- As part of the New Deal, the federal government began insuring mortgages in the 1930s, a sorely needed shot in the arm for the housing market during the Great Depression.
- But the lending practices that came to be known as “redlining” effectively denied credit to residents of predominantly minority neighbourhoods.
- Rising rates of home ownership were a big aspect of rising middle class prosperity after World War II, but redlining kept Black Americans from the same opportunity until the late 1960s. Instances of discriminatory lending continued into this decade.
- A report by Redfin reveals how the practice of redlining is still contributing to America’s racial wealth gap today.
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The American Dream and home ownership have been closely linked since 1944.
In that year’s State of the Union address, President Franklin Roosevelt described a “second Bill of Rights” that included “the right of every family to a decent home.” And for about a decade up to that point, Roosevelt’s New Deal had revolutionised mortgage lending, which would power wealth accumulation for the middle class for decades afterward.
But the racial wealth gap has also been a persistent feature of American life, as reported by Business Insider – the most recent estimate by the Federal Reserve estimates that white families have a median net worth nearly 10 times that of Black families. Black Americans’ access – or lack thereof – to home ownership is a major factor in this gap. The national homeownership rate for Black families is 44%, versus 73.7% for white families.
For decades, it was harder for Black Americans to get mortgages because of “redlining,” a policy that was baked into Roosevelt’s own housing agenda. The Dept. of Housing and Urban Development (HUD) defines redlining as “the practice of denying credit to residents of predominantly minority neighbourhoods.” And it’s still a factor in the longstanding racial wealth gap, a recent Redfin report found.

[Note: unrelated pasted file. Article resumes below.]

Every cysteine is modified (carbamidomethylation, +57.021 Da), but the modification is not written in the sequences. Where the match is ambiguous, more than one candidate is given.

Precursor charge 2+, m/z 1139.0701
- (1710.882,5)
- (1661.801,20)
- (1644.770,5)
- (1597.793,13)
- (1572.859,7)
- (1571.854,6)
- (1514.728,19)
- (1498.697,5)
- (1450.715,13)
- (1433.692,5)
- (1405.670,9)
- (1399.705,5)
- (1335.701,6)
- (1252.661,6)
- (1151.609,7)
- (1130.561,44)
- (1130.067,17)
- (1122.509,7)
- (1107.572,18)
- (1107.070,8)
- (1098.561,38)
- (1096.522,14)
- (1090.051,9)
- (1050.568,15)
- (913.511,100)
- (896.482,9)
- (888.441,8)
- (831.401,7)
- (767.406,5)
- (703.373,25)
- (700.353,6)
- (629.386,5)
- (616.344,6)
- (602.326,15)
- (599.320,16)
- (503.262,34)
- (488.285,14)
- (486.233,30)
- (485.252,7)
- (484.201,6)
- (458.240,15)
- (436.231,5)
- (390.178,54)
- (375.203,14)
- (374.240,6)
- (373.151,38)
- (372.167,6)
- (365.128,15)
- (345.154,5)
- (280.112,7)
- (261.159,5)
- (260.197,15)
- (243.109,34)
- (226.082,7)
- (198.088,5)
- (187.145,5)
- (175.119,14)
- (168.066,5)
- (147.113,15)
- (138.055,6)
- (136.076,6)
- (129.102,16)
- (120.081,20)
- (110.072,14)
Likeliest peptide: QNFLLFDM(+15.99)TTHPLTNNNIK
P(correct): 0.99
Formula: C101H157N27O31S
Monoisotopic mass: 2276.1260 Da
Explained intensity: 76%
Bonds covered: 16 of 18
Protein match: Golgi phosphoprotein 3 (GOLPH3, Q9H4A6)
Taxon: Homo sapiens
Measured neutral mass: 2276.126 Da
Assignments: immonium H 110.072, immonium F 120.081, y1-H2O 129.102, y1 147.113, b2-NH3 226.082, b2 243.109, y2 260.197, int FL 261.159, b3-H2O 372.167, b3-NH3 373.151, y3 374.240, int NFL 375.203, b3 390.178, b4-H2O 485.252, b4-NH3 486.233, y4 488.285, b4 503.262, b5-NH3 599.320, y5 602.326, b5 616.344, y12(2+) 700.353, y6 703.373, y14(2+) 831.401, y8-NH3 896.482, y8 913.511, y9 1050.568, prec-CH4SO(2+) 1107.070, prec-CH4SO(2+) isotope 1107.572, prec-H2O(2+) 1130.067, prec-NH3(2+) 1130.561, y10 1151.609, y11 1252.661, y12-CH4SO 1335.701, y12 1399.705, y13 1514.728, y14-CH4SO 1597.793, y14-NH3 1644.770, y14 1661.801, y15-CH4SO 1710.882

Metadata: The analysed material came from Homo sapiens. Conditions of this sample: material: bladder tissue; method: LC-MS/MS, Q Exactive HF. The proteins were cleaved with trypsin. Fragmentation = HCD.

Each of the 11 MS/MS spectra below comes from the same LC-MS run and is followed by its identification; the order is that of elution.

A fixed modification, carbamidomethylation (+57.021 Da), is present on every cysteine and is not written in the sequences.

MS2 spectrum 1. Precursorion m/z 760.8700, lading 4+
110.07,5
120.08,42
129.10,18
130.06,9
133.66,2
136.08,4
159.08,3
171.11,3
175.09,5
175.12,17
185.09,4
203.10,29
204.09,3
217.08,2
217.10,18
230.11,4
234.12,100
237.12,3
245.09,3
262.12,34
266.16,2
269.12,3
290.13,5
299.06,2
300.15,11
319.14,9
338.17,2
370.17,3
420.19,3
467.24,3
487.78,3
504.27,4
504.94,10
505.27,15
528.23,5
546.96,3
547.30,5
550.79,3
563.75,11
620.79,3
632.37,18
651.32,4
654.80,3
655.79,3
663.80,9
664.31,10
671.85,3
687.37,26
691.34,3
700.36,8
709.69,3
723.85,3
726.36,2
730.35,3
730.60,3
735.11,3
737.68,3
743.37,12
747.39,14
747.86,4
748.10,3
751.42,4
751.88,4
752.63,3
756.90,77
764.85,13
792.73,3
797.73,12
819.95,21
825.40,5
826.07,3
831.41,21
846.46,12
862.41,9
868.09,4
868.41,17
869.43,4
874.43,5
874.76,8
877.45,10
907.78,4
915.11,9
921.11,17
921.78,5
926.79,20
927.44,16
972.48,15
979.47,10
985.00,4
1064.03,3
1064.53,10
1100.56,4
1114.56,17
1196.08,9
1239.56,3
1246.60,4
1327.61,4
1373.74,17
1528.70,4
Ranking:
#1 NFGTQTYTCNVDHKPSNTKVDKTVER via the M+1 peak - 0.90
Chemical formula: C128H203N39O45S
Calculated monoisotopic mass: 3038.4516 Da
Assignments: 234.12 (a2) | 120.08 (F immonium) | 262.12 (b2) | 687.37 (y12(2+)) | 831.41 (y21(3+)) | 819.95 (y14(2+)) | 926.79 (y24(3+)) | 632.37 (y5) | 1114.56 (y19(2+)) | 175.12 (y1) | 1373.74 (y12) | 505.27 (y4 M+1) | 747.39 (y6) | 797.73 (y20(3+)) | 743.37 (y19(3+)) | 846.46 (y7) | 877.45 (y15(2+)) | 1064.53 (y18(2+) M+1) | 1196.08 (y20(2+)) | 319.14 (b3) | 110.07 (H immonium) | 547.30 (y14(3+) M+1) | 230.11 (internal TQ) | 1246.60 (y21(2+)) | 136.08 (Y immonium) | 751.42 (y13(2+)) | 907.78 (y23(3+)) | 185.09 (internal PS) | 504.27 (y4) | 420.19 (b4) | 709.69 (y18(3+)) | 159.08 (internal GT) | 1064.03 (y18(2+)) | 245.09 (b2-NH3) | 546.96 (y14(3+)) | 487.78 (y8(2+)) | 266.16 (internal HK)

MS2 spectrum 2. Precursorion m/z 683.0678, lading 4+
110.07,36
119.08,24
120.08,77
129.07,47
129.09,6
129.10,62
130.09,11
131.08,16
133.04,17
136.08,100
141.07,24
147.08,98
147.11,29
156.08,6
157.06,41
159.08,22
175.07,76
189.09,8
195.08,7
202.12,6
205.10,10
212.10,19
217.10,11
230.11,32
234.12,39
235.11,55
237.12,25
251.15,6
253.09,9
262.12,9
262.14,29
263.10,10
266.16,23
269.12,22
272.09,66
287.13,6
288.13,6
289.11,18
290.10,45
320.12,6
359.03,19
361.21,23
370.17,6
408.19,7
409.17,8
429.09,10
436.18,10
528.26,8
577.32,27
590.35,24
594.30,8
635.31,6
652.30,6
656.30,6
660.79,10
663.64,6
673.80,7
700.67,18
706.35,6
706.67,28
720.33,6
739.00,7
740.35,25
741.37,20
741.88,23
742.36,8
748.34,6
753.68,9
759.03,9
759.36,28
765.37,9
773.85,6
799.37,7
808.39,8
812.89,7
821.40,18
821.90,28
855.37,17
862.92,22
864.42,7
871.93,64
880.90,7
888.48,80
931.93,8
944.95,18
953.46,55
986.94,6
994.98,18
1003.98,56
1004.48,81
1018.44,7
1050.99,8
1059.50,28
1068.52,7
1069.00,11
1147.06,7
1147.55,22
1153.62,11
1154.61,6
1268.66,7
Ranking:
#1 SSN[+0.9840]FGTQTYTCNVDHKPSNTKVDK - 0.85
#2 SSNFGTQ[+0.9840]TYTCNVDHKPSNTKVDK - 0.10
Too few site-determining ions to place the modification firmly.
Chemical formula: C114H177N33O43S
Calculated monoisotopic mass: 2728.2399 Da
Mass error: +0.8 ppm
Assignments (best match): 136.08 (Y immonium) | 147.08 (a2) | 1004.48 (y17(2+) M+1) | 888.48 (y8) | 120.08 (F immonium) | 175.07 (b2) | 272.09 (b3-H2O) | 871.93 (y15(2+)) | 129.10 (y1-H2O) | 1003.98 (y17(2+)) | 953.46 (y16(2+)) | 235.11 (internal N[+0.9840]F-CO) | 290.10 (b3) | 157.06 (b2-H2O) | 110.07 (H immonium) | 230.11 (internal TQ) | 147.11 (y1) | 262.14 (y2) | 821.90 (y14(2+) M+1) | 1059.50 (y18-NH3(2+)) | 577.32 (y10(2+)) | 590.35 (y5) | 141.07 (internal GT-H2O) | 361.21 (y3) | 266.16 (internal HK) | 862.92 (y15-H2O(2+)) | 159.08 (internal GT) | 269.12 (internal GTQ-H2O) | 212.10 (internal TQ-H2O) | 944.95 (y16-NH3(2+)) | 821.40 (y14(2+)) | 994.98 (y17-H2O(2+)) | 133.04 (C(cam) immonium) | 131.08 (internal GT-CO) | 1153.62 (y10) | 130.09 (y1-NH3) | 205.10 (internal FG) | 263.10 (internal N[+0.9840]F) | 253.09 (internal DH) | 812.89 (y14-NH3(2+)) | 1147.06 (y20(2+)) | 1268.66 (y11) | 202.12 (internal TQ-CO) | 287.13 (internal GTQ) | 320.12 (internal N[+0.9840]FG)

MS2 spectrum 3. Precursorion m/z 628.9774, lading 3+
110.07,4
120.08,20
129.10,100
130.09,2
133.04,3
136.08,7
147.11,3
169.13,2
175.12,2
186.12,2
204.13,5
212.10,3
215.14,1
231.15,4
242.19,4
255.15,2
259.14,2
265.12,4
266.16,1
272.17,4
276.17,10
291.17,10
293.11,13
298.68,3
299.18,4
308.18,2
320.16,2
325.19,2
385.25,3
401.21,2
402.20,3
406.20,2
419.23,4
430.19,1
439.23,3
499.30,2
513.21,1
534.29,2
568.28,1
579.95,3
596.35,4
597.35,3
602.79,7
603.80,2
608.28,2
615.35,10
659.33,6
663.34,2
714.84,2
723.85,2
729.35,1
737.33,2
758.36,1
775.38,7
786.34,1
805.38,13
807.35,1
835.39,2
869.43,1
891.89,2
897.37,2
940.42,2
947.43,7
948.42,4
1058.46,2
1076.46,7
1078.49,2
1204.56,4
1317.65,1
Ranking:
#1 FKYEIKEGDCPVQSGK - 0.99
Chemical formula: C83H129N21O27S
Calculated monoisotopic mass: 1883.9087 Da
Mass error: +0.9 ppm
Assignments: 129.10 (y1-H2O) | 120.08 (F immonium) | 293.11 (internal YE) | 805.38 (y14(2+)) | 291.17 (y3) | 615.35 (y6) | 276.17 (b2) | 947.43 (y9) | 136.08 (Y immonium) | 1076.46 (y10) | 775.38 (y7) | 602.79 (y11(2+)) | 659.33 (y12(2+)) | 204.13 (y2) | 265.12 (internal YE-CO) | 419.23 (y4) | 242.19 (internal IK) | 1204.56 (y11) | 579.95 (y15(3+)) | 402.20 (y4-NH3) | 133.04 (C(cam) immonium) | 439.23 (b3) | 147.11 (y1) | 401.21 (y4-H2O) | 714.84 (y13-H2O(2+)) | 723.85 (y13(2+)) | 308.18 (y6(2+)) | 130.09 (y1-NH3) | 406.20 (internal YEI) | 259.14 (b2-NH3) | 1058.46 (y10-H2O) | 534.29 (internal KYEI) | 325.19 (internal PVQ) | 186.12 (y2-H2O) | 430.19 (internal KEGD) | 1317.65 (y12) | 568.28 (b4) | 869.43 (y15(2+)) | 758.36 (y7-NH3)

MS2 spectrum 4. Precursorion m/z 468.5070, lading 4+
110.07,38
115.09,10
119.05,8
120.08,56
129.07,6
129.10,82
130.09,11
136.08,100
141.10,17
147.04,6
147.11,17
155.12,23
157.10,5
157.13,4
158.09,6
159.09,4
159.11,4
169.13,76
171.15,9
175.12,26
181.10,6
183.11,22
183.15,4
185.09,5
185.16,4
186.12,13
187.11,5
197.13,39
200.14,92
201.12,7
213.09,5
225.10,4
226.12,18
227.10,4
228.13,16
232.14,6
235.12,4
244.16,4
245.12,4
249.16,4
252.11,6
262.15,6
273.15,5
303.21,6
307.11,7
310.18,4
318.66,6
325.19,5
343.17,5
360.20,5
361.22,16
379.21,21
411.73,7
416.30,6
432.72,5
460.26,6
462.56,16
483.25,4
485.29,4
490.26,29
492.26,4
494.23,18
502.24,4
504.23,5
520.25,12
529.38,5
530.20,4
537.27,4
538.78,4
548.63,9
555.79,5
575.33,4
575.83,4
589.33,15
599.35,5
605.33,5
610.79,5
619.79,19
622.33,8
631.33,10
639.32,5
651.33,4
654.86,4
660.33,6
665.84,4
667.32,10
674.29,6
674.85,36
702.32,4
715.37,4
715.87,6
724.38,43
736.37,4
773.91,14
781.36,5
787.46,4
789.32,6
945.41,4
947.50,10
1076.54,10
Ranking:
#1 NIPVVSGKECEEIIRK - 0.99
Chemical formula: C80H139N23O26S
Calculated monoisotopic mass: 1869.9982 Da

Black home ownership reached its highest point ever in the half-decade before the 2008 financial crisis, after President George W. Bush signed a law to encourage first-time buying. When the subprime crisis devastated the world economy, it also wiped out all the gains Blacks had made in the housing market.
Here’s how the roots of today’s housing and wealth disparities stretch all the way back to the 1930s.
How the New Deal government defined Black neighbourhoods as an “undesirable population”
Mortgages looked very different in the 1930s, typically requiring a 50% down payment and repayment within five to 10 years, as opposed to today’s common 30-year timeframe. In other words, mortgages in the 1930s weren’t easy to get.
Around the early 1930s, the mortgage lending market was also dysfunctional. In 1932, things got so bad that 1,000 homeowners were defaulting on their mortgages daily, and the next year, half of all American mortgages were in arrears, per Investopedia. President Roosevelt’s New Deal kickstarted various programs to get things working again – including the Home Owners’ Loan Corporation (HOLC) and Federal Housing Administration (FHA) to provide federal insurance for mortgage loans.
Roosevelt’s housing policy was ultimately successful. Nationwide home ownership rates rose from a low of 44% in 1940 to more than 60% within two decades, per census data, and they have basically stayed that way.
But there’s a catch. The FHA and HOLC were set up before the civil rights era, and their guidance for mortgage lenders reflected and reinforced a segregated mindset. The HOLC in particular colour-coded and divided residential neighbourhoods across the country into four grades. Its “residential security maps” identified, among other things, neighbourhoods that had an “undesirable population.” And residents of those neighbourhoods couldn’t get access to credit. Basically, the government was telling lenders not to give out mortgages in Black neighbourhoods.